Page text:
Inventories at US service centres and OEMs are up from the very low levels of a month ago. The proposed January price rises have spawned a mild buying frenzy for December delivery. The market is described as "moderately strong" due to tightened supply, with little or no offshore offers. The October transaction price increases are now fully implemented. However, distributors report that underlying demand is only steady. There is a great deal of anxiety over which way the economy is heading.
In Canada, producers have announced a $C40 per tonne increase for January business. A portion of the rise has been accepted on some products but service centres are worried that their customers will not be able to absorb the higher prices. Current demand is weak with substantial automotive production cuts planned for period one. Inventory levels have been falling. Moreover, offshore imports are not a factor. The strong Canadian dollar is having a detrimental impact on the country's manufacturing base.
Chinese prices have made some very positive developments over the last month in a climate of strong demand and low stock levels. As expected, increases in input costs have encouraged producers to push for higher prices. Meanwhile, the strong Yuan, together with recent changes to the export tax system, continues to dampen overseas business.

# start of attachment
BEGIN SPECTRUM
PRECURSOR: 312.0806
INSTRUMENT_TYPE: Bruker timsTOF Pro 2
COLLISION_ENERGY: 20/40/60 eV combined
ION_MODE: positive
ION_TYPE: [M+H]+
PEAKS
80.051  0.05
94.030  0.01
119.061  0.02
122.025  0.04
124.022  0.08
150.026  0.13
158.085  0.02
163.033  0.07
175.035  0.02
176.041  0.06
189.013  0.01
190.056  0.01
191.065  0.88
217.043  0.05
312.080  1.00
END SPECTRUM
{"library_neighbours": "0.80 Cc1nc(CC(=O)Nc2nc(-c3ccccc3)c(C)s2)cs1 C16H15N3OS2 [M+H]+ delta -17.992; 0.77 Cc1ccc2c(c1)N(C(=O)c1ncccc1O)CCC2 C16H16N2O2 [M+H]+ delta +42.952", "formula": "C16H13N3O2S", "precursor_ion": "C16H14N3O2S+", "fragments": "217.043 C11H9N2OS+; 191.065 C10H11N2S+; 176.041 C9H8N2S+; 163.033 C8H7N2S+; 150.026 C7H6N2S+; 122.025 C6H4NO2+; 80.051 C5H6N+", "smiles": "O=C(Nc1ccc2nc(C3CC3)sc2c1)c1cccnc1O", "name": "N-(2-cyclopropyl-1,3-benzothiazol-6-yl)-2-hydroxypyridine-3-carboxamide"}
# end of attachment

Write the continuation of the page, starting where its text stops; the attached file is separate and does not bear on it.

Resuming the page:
In Japan, demand from the major domestic manufacturing sectors is still firm and steel exports are also growing. Producers are talking up price rises for April which they feel will be necessary to compensate for higher raw material costs. Total domestic stocks of coil held by the mills and service centres, as end October, moved up by just 0.8 percent compared to September. Quayside inventories of imported flat products dropped by 1.3 percent in the same time frame - the first fall in three months.
Downstream demand is strengthening in South Korea. Automotive, shipbuilding and machine manufacturing are all expected to perform well in 2008. In Taiwan, CSC has announced its domestic list prices for the first quarter of next year. The company has proposed increases for most flat product categories. Demand is strong and raw material prices and shipping costs are rising.
The Polish economy continues to prosper. Mittal Steel Poland will roll over December prices into January 2008. In the Czech Republic and Slovakia, mills and customers continue to keep stocks under control. The market is not troubled by large quantities of imports. We have noted some price deterioration this month, partly because a number of steel contracts are made in Euros and both Czech and Slovak currencies are very strong at present. This is also adversely affecting exporters.
Following ArcelorMittals’ price announcement, it now seems unlikely that any strip mill product increases will be implemented in Western Europe in the first trimester 2008. The company intends to defer the rise, which will reflect an escalation in raw material costs, until period two. Inventories in most countries are still above normal levels and third country imports, ordered some time ago, continue to arrive.